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An Application of Bunyan: Evidence to Convict

December 18, 2019 | by

The day of the trial had arrived. Christian and Faithful were brought before the Judge, Lord Hate-Good, the indictment was read once again, and witnesses began to be called.  But what testimony could thses witnesses provide?  Christian and Faithful were innocent men.  Of course, in Vanity-Fair, which is Bunyan’s picture of the world, the fact that a defendant is an innocent man is of no necessary import.  Surely we remember another trial, in another place, in which the defendant, far more innocent that even Christian and Faithful…wholly and perfectly innocent, in fact…was nonetheless led to the slaughter on the word of false testimony placed in the mouths of lying and deceitful men.  But here in Vanity-Fair, those who were to testify would not have to lie…very much…for in Vanity-Fair, to be faithful followers of the true King, and to speak forth His truth, was itself a crime worthy of death. Faithful and Christian were to be tried separately.  Faithful, first.  Three witnesses were brought before the court.  Their names were Envy, Superstition, and Pickthank.  The witnesses were sworn in, and the testimony began. Envy and Superstition testified, truly, that Christian and Faithful had preached the gospel, and had declared that the religion of Vanity-Fair was in vain, and an offense to the true God. Furthermore, they had proclaimed that the residents of Vanity-Fair who rejected the truth of the gospel, and continued in their false worship, were still in their sins and would, should they remain so, be eternally condemned.  All this was true.  And all this, as far as the court was concerned, was proof of the pilgrim’s guilt. Pickthank was then called to the stand to testify regarding the final portion of the indictment, which stated that Christian and Faithful were in contempt of the laws of their prince, meaning the prince of Vanity-Fair…Beelzebub. Pickthank’s testimony against Faithful was as follows: “…he hath railed on our noble Prince Beelzebub, and hath spoke contemptibly of his honorable friends whose names are the ‘Lord Old-Man’, the ‘Lord Carnal-Delight’, the ‘Lord Luxurious’, the ‘Lord Desire of Vain-Glory’, my old Lord ‘Lechery’, ‘Sir Having Greedy’, with all the rest of our nobility; and he hath said moreover, that if all men were of his mind, if possible, there is not one of these noblemen should have any longer a being in this Town.” Would it be that every follower of the true King could be convicted of such charges!  But would we?  We followers of the King spend our lives passing through Vanity-Fair.  Certainly, those of us living in America and in the rest of the developed world, are not, at present, in much danger of being hauled up before a court for the sake of our faith, though there are signs that that situation is changing.  In other parts of the world, of course, the situation is very different.  But at present, we here in the West are blessed. Nonetheless, it is an interesting question to entertain.  If I were to be put on trial for my faith, would there be enough evidence for the prosecutor to obtain a conviction?   Would our conduct, our speech, and our zeal for gospel provide the evidence needed for our own condemnation, as it has for so many of our brothers and sisters before...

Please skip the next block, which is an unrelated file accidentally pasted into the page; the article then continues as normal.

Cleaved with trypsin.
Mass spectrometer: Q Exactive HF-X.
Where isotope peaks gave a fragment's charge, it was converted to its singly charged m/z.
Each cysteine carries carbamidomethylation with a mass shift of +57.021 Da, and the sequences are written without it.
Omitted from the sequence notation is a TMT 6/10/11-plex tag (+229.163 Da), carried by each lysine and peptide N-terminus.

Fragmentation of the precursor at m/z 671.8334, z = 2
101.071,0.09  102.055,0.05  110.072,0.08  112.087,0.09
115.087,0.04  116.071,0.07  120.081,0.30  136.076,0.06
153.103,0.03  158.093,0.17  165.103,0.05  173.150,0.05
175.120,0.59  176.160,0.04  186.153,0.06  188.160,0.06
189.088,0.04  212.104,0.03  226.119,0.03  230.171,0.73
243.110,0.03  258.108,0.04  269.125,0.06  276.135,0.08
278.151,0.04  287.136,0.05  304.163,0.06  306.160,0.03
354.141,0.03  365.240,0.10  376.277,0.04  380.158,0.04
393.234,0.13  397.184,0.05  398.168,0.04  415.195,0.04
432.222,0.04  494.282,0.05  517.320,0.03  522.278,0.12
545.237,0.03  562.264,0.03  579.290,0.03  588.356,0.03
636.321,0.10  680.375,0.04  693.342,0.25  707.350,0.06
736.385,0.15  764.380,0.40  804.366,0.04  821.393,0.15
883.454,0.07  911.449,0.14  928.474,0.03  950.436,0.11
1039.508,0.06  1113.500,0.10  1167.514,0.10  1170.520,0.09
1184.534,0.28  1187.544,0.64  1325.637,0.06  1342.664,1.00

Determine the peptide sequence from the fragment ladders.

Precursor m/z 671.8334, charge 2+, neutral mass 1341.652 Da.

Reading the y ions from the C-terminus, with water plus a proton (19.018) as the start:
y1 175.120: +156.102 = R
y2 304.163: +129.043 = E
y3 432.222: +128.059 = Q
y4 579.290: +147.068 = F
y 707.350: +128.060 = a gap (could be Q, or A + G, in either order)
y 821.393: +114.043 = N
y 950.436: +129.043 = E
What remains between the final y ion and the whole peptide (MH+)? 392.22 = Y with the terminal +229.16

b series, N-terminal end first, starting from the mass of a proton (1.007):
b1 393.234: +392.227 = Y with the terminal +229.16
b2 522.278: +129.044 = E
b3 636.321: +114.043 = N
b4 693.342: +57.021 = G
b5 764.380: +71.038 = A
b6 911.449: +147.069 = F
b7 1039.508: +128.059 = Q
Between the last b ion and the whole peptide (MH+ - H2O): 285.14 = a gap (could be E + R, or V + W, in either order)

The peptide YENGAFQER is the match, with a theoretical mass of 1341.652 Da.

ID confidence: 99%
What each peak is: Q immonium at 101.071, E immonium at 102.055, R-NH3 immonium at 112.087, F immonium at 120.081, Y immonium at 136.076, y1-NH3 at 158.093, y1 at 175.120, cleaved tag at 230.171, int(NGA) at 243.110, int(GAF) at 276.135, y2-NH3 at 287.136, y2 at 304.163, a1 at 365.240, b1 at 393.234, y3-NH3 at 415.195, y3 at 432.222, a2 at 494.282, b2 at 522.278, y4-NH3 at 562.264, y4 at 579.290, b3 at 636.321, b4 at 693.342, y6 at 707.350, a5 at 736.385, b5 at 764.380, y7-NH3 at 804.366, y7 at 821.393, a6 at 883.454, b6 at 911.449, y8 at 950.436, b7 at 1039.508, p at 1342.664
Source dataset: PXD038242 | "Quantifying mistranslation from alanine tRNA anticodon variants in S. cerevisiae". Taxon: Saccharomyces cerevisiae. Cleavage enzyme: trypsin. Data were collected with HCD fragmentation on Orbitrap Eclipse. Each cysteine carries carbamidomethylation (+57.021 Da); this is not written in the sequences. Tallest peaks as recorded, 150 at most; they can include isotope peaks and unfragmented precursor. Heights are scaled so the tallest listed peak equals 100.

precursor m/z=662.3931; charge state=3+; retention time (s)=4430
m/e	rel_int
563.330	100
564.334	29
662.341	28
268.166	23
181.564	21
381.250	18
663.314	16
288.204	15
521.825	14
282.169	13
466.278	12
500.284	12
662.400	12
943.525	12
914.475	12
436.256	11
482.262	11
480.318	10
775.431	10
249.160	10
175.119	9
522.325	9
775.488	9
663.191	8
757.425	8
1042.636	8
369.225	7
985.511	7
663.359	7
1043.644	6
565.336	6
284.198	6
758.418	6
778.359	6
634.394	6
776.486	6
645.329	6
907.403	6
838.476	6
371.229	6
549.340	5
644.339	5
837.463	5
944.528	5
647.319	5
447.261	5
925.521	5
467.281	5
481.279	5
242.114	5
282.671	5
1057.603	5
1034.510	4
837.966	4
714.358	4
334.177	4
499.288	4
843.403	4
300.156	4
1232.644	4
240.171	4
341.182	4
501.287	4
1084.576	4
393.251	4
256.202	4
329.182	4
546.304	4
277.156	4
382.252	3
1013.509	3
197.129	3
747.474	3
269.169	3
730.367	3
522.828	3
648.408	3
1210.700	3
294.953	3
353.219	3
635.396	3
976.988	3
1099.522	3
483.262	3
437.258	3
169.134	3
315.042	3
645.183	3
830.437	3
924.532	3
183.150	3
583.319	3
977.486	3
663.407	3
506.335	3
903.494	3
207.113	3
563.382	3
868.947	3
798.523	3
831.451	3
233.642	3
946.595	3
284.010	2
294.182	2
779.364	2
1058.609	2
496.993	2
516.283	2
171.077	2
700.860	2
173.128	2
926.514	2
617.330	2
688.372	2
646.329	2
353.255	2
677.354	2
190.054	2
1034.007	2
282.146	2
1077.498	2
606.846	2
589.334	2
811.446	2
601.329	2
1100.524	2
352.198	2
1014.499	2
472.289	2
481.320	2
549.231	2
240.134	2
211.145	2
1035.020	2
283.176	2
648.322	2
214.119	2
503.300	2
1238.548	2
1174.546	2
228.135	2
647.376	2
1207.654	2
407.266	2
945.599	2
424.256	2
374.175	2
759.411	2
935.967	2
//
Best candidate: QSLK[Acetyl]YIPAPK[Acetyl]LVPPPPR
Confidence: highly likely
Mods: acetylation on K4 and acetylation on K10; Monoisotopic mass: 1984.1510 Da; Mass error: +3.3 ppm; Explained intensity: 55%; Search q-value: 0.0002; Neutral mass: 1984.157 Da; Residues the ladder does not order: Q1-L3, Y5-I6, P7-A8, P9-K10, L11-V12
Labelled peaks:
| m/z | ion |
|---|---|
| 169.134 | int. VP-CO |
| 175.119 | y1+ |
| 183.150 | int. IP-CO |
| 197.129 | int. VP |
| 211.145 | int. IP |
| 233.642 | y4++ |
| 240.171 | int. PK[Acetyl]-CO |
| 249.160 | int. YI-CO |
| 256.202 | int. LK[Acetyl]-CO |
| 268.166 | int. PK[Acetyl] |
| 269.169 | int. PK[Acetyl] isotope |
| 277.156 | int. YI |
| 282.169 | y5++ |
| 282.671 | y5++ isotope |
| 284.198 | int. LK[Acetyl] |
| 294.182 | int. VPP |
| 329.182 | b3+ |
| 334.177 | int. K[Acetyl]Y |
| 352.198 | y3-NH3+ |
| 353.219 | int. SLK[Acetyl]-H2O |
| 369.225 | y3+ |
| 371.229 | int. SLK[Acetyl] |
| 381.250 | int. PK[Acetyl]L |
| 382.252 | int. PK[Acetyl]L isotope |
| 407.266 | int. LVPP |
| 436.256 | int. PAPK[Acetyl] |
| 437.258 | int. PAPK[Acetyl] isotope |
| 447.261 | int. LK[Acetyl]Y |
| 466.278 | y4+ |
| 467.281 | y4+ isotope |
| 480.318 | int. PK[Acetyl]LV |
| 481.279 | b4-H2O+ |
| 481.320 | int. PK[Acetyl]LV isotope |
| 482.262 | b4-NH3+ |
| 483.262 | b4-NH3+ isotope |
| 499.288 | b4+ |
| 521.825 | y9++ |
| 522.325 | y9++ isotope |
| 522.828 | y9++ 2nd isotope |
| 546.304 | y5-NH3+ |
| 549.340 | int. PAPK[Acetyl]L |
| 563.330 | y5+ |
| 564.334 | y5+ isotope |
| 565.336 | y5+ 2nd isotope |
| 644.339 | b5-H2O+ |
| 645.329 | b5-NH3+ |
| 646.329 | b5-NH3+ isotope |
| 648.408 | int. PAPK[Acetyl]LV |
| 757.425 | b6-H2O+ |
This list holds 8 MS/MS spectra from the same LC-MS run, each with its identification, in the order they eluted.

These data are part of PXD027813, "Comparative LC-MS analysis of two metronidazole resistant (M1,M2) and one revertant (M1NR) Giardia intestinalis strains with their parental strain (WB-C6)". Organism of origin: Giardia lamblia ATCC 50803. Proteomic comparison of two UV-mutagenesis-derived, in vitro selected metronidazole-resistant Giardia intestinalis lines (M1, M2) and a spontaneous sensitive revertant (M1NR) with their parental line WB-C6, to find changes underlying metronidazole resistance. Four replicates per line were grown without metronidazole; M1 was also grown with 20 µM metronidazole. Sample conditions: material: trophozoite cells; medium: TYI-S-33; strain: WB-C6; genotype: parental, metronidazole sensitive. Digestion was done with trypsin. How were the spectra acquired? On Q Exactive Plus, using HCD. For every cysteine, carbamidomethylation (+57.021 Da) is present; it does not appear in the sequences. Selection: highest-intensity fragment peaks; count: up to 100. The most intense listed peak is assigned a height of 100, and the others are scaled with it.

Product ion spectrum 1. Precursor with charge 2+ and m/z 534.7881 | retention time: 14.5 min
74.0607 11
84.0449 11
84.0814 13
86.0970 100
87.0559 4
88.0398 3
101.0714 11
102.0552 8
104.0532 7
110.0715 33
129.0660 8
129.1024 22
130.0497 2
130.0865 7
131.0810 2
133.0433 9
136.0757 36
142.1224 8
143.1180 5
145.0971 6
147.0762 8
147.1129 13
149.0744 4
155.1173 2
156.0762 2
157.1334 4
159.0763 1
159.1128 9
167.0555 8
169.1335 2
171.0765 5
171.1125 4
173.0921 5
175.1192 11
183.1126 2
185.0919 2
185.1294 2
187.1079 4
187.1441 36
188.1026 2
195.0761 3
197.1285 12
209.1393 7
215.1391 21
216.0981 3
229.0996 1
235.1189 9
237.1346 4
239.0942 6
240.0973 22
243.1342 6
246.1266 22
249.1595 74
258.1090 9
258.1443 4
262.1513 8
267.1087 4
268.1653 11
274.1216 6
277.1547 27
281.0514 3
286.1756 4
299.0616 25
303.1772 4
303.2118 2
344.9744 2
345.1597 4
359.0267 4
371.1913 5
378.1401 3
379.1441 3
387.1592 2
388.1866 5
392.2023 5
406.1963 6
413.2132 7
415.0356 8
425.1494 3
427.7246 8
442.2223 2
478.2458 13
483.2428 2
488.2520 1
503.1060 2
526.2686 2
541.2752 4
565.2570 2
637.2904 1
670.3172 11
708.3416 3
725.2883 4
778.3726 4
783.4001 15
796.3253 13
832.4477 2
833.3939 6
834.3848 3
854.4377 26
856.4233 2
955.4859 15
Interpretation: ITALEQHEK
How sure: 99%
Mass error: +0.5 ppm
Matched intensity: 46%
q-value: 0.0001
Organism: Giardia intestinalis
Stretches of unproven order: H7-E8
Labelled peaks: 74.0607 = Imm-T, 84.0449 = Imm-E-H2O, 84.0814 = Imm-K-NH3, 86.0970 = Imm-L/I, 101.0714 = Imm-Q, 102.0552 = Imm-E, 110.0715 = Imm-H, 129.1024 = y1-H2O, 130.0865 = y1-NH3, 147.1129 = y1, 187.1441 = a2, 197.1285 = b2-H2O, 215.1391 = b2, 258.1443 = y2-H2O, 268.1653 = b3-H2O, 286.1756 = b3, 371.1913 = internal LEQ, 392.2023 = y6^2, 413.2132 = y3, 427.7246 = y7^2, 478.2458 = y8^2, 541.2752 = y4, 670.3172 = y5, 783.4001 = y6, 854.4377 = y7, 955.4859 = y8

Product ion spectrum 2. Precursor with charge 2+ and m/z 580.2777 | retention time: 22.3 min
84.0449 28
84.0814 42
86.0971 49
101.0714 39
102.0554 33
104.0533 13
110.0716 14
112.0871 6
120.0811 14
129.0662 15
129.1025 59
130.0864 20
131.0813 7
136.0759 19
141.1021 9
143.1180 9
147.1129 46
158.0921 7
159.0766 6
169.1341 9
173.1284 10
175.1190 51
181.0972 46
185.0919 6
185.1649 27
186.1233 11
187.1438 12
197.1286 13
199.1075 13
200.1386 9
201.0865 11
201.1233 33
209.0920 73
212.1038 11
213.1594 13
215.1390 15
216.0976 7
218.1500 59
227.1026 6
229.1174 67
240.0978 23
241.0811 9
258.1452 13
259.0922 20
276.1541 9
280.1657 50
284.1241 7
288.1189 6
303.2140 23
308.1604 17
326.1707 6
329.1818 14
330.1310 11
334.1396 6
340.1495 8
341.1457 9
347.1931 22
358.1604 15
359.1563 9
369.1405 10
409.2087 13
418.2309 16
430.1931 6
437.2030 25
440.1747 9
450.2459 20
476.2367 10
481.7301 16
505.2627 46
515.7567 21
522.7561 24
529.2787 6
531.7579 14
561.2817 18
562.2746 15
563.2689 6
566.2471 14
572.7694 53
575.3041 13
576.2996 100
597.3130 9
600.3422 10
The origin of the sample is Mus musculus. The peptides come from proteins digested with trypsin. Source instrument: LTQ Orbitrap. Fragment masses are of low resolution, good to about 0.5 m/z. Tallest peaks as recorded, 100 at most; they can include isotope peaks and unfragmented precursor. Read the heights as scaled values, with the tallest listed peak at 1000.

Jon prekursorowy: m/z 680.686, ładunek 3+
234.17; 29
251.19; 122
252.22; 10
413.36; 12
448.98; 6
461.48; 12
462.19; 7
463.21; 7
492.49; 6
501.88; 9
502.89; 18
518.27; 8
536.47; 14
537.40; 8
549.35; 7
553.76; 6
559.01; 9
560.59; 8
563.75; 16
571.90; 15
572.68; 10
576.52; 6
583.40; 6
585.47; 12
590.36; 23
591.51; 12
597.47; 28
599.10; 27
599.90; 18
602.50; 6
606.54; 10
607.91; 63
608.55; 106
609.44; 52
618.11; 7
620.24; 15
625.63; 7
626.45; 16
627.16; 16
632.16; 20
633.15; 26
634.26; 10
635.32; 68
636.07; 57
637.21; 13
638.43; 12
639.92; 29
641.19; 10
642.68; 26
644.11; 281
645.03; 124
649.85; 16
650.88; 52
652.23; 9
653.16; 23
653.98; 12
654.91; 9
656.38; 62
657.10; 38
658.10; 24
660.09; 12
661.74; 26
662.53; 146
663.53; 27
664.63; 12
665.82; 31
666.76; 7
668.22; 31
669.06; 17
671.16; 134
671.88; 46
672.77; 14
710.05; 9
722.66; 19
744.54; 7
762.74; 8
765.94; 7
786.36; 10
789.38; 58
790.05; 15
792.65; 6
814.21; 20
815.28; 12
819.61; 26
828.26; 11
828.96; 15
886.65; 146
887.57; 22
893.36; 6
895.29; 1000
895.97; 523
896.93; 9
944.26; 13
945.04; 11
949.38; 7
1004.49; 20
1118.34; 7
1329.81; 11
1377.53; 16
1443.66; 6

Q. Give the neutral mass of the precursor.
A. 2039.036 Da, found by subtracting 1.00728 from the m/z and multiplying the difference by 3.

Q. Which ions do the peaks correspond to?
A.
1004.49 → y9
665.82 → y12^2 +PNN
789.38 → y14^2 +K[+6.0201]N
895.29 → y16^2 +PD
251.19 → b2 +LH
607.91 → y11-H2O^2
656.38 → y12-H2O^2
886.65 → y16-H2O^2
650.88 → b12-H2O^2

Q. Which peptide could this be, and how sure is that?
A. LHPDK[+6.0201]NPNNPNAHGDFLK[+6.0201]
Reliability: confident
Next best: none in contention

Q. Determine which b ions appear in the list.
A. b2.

Application of Bunyan – The Indictment

December 17, 2019 | by James M. Harrison

As a general rule, men are not comfortable with the unfamiliar.  We become uneasy when faced with that which is different.  This is true not only of individuals, but of governments, as well.  It is much easier to govern, to rule, to control, when there is a uniformity among the people.  Differences in custom, belief, and ways of thinking will inevitably cause conflict and dissension, and if there is anything a government is concerned with, no matter its political form, it is concerned with maintaining the peace and maintaining control. When Christian and Faithful found themselves in Vanity-Fair, they also found themselves to be disturbers of the peace.  They were different, after all, so it didn’t take too long for the governing authorities to take notice.  Yes, they dressed differently, and they spoke the language of Canaan rather than the language of the world.  But that which was the cause of their future trouble arose from that which they valued. As the crowds there in Vanity-Fair surrounded and mocked them, one member of the mob asked them,  “What will ye buy?”  But the pilgrims were not interested in anything being sold at the fair.  They replied, “We buy the truth”.  This is what set them apart from all the others who had come to Vanity-Fair.  Christian and Faithful sought the truth and would settle for nothing less.  They would not be satisfied with shiny baubles or the latest fashions or amusing entertainments.  Christian and Faithful were seekers after the truth. Truth is what they valued, and truth alone is what they would purchase. It was only when this commitment to truth became the issue that authorities began to be concerned.  Christian and Faithful were brought in for examination.  In the course of their interrogation, they repeated what they had said earlier, that they were only interested in purchasing the truth.  As a result, their interrogators concluded that they were mad, for surely, only a madman would pass up all that was being offered at the fair for something as intangible and useless as “truth”.  And so, they were beaten, covered in filth, and committed to a cage, to be made a public spectacle before all who came to the fair.  Due to the testimony of Christian and Faithful, in both proclamation and behavior, some of those at the fair began to be won over. They thought that Christian and Faithful were being treated too harshly, and they rebuked those who were so terribly abusing these pilgrims.  This caused the authorities to treat Christian and Faithful worse than before, and once again, they brought before their examiners.  In all of this, they exhibited such patience and meekness that others were won over their cause. When their accusers saw realized that some at the fair were beginning to take the side of Christian and Faithful, their rage toward the pilgrims burned hotter still, and some began to cry out for their deaths!  Being returned to their cage, the pilgrims comforted one another with the memory of Evangelist’s prophecy, and committed themselves anew to the will of the good and gracious Ruler of all things. Finally, they were brought to trial.  The indictment read thus: “That they were enemies to, and disturbers of their trade: That they had made commotions and divisions...